When Randy Scism was the team manager and throttleman at the Victory Team in Dubai, he watched an Unlimited hydroplane flip during a race and was impressed with how easily the driver escaped the wreck through the escape hatch in the cockpit sole. Scism decided to put escape hatches in all the catamarans in the Victory Team fleet.
At the next race, Scism and his driver rolled their boat at high speed and crawled out easily through the tunnel escape hatch. It was only after the boat was recovered that the team found out that the hinges and latching system on the top canopy hatch had bent during the wreck and couldn’t even be pried open with bars. Scism and his driver wouldn’t have been able to escape and, more than likely, wouldn’t have survived the accident.
When I first started talking to industry experts and competitors about the safety of offshore raceboats, I was thinking more about the construction of the hulls and decks. For every comment I heard about the construction, however, I listened to just as many about the safety of enclosed cockpits, often referred to as canopies on older boats.
Before I started to write about offshore racing in the mid 1990s, I covered the Unlimited hydroplane circuit for Soundings and for Powerboat magazine. When the enclosed cockpits were introduced in the Unlimiteds, many drivers felt they were invincible and some pushed their boats harder than they ever would have dared before they were strapped in. I watched when Steve Reynolds flipped the Miss Cellular One in Madison, Ind., and wound up in a coma.
Reynolds never raced again. Post-wreck inspections on the boat revealed that there was orange paint from Reynolds’ helmet all over the inside of the cockpit. The confines of the cockpit were so tight that Reynolds hit his head numerous times, causing brain trauma. Future Unlimited hydroplanes were designed with more room in the cockpit for neck stretch and since that time drivers have walked away from more blowovers.
Years later, I watched with concern during a technical inspection on a boat with an enclosed cockpit at an offshore race. The driver and throttleman sat in the boat with their helmets on as the cockpit hatches were closed above them. It appeared as if there was less than an inch clearance between the throttleman’s helmet and the lid. I mentioned it to the technical inspector and his response was a blank stare and a shoulder shrug.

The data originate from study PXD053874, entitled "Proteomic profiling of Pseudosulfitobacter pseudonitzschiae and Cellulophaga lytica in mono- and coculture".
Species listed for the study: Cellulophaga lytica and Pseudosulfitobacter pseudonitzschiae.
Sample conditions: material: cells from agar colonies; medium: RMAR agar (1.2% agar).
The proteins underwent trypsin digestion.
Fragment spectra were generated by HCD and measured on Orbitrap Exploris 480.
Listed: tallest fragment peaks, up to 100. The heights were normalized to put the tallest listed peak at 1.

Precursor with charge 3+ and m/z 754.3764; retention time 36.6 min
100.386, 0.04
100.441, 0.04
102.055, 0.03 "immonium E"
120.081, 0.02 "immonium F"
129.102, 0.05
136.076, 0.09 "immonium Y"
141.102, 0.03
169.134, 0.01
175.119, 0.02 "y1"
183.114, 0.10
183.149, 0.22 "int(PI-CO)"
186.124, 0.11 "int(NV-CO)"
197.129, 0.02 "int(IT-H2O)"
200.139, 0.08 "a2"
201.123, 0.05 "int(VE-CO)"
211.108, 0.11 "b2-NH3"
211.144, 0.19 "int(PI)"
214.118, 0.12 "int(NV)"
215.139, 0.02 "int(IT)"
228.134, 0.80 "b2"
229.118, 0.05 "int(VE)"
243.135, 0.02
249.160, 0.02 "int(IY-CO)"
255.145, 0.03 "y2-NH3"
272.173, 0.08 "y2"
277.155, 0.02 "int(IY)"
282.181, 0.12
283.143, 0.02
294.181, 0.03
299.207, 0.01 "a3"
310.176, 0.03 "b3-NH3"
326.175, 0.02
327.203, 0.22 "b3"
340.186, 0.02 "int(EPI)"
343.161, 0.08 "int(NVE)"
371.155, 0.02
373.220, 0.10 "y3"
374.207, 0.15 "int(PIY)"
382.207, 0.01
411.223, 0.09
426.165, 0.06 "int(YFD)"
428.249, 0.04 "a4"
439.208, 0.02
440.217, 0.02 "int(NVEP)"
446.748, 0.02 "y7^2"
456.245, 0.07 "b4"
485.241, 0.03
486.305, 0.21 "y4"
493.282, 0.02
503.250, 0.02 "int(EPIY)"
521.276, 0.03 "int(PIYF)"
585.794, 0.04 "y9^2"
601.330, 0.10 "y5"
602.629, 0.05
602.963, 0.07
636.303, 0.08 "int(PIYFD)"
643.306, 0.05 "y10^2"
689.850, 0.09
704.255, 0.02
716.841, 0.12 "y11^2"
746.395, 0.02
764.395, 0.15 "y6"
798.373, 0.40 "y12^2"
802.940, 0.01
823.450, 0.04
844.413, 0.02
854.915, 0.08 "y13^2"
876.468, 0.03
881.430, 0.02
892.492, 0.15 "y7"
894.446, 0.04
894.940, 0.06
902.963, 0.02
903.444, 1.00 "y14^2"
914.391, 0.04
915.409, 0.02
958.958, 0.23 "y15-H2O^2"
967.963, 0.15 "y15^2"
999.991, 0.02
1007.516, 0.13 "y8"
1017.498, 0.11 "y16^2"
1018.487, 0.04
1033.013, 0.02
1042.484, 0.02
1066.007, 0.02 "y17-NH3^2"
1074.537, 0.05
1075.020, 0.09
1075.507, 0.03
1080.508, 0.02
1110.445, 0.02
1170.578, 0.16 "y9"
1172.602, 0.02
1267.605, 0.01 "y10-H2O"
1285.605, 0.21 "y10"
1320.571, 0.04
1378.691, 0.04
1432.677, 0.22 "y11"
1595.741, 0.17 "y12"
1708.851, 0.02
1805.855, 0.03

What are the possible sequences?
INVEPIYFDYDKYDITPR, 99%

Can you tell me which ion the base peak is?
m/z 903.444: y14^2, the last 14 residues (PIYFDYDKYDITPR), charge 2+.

So when I look at these 10- and 15-year-old hulls still being run in competition, I can’t help but wonder how up-to-date the canopies and internal safety systems are. Phil Houck owns the 1992 Skater 32, Bull On The Beach, which is the former How Sweet It Is. The boat is campaigned by Jim and Bob Anselma in the Offshore Performance Association’s Class 3, which has a 95-mph speed limit. Two years ago, Houck had the deck and F-16 quarter canopies reinforced with a full roll cage that extends down through the cockpit sole and attaches to the stringers.
A full roll cage is part of the construction process on every enclosed boat built at Marine Technology Inc., said company president Randy Scism. “We’ve gone further than anyone has to date to try to make them safer and safer, but there’s no guarantee that it’s going to be safe,” said Scism. MTI uses four ½-inch thick polycarbonate plates to form 2-inch thick windows in its cockpits. The bars of the roll cages are wrapped in alternating layers of kevlar and carbon fiber like a barber pole and then tabbed to the stringer system. MTI also applies heavy-duty reinforcements to the flange between the canopy and the boat’s deck.
Mystic Powerboats president John Cosker said that engineering on his boats’ cockpits has improved in quantum leaps in the last 10 years. The cockpit on the Miss GEICO turbine boat was considered state of the art when the boat was built in 2002, but Cosker said that the engineering on the boat he’s finishing for Sheikh Hassan’s Team Qatar is “10 times better.” Mystics have reinforcements in their cockpits similar to MTIs, but Cosker prefers to use 1-inch stretched acrylic for his boat’s windshields. Cosker says that polycarbonate crazes and cracks.
While Cosker says that it’s a manufacturer’s responsibility to keep up with safety updates on its boats, others say that it’s up to the racers to keep up with requirements. Super Boat International president John Carbonell said that his organization’s rulebook requires that canopies be checked every three years. “If they find anything wrong with them, they have to be replaced,” said Carbonell.
When he starts prepping Cleveland Construction, a 1995 Talon 37, for the upcoming season, Ed Smith replaces his seat belts annually and has an OPA inspector come to his shop to inspect the dive tanks, regulators and air systems, but he knows that even the best preparation doesn’t guarantee a favorable outcome in an inherently dangerous sport. “If your time is up, it’s going to be up whether you’re walking across the road or you’re running across the water in a canopied boat or a non-canopied boat,” said Smith. If it’s in a canopied boat, he might want to consider installing a tunnel escape hatch.
Eric Colby has spent the entirety of his 26-year career writing exclusively about the marine industry. He was the Senior Technical Editor at Boating Magazine and is a former Editor-in-Chief at Powerboat Magazine. Eric has won numerous awards in the Boating Writers International Annual Writing Contest and is a graduate of the Westlawn School of Yacht Design. A former offshore racer, Eric holds the “unofficial” title of fastest journalist on the water having run 172 mph in the 36’ Skater, Flight Club, at the 1000 Islands Poker Run in 2008.